By Colin Rallings, Political Analyst
London often tends to count votes more slowly than other areas, but a picture is now emerging from those councils that were busy overnight.And once again the capital looks like another country, politically speaking.
Labour gains of the kind the party was hoping for in the rest of England are being racked up with control being seized in Merton, Croydon and (for the first time ever) Redbridge and, direct from the Conservatives, in Hammersmith and Fulham.
Labour is also making progress where the Lib Dems have been their council opposition (they took 14 seats from Clegg's party in Haringey alone). No wonder that local LibDem MP Lynne Featherstone has spoken out as she ponders her general election campaign with trepidation.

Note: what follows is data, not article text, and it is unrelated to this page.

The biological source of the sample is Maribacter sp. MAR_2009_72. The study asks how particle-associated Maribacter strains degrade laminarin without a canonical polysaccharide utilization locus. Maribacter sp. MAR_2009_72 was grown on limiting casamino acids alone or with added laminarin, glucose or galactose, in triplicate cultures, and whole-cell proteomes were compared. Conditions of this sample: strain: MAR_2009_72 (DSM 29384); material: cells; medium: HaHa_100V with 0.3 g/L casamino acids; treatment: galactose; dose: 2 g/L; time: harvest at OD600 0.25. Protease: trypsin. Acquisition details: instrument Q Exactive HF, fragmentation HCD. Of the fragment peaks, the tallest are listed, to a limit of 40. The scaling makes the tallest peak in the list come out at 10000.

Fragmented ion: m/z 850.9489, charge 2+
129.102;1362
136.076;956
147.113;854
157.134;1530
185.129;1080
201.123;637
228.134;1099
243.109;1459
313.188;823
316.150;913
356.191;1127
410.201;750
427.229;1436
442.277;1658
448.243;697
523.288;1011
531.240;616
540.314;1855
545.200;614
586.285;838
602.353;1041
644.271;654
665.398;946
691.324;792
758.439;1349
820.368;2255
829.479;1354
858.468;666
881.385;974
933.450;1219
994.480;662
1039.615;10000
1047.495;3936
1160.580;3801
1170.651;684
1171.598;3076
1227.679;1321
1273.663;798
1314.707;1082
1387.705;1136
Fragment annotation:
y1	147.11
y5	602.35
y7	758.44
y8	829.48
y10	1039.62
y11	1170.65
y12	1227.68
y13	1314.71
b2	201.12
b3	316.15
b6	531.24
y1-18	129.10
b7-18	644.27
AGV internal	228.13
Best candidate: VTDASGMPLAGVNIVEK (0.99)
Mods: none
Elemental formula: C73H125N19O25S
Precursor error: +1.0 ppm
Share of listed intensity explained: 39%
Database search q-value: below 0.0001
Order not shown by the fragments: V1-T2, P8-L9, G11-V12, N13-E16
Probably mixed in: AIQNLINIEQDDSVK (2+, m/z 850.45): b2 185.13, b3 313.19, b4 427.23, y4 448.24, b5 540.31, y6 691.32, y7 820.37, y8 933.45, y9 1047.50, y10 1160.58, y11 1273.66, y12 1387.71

However, London has provided the Conservative half of the coalition with some compensation. They have gained Kingston upon Thames from the LibDems - another area where LD MPs (including Climate Change Secretary Ed Davey) must fight to retain their seats next year.In complete contrast to elsewhere, UKIP has yet to feature in London.
No seats and little more than the 10% share of the vote common enough for other run of the mill 'protest' parties.Nigel Farage will, though, hope for some pickings when the 'Thames estuary' boroughs of Barking and Dagenham, Bexley and Havering declare later.